Alternative Medicine

Dangerous? 9 Percent of US Infants Given Herbal Medicine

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By Kate Wharmby Seldman

Nine percent of infants have been given herbal supplements and teas, according to a large FDA study whose results have just been released.

The study was conducted by the University Hospitals Case Medical Center in Cleveland, Ohio, by Dr. Yuanting Zhang and his colleagues at the US Food and Drug Administration. Its results were published online in the journal Pediatrics.

From 2005 to 2007, Dr. Zhang et al. surveyed more than 2600 mothers in the US to find out how many of them had given their baby one or more herbal supplement or tea in their baby’s first year of life. The researchers said they had oversampled white mothers, which means their results need to be adjusted in terms of national prevalence – rather than nine percent, the real percentage of US moms who’ve given their babies these products is more likely to be between three and 10 percent.

One of the most common herbal remedies mothers used was gripe water, a natural colic remedy containing ginger and fennel. Other remedies used included chamomile tea, probiotics, and homeopathic teething tablets whose ingredients included calcium and chamomile. The ailments moms most used natural remedies to treat: colic, fussiness, teething or digestive issues.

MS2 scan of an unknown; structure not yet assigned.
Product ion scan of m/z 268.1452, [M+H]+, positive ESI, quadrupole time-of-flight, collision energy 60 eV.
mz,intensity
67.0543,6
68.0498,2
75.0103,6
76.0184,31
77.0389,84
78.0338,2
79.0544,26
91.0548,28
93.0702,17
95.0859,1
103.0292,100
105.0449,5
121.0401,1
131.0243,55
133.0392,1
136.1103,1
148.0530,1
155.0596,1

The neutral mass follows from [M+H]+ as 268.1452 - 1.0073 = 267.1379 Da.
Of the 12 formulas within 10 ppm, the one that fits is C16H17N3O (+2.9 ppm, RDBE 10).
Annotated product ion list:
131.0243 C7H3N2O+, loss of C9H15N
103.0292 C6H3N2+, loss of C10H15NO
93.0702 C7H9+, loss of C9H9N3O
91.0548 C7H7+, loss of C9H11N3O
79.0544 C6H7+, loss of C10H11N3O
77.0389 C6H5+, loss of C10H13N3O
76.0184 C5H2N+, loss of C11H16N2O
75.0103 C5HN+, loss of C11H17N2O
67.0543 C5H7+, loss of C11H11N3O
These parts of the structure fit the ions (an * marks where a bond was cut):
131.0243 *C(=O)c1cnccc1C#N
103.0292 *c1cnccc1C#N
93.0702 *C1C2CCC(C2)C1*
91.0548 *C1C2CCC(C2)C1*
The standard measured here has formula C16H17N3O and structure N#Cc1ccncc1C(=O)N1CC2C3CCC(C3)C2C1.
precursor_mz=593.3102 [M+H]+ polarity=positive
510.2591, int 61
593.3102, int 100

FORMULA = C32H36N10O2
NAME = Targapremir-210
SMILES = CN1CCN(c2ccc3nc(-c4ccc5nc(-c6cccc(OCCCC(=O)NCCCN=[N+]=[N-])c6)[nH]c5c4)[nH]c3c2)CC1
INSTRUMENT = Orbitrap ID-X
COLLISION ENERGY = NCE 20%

Studies don’t indicate that these natural preparations are very helpful, however. Pediatrics also recently published a review of 15 studies of herbal medicines for infant ailments, and there wasn’t very much evidence to suggest they worked well. In fact, because these remedies aren’t regulated in the same way as traditional medicine, they may be contaminated with harmful ingredients. Ayurvedic medicines have sometimes been found to contain toxic levels of lead. In 2007, one brand of gripe water was found to be contaminated with the bacteria cryptosporidium, which can cause intestinal problems.

The FDA team conducting the research suggests that these medicines should not be used for the first four to six months of a baby’s life, especially teas and other liquids, because they could potentially satiate a baby’s appetite to the point that he or she turns down breast milk or formula.

The study also found that moms who breastfed as opposed to formula fed were more likely to give their babies herbal medicines.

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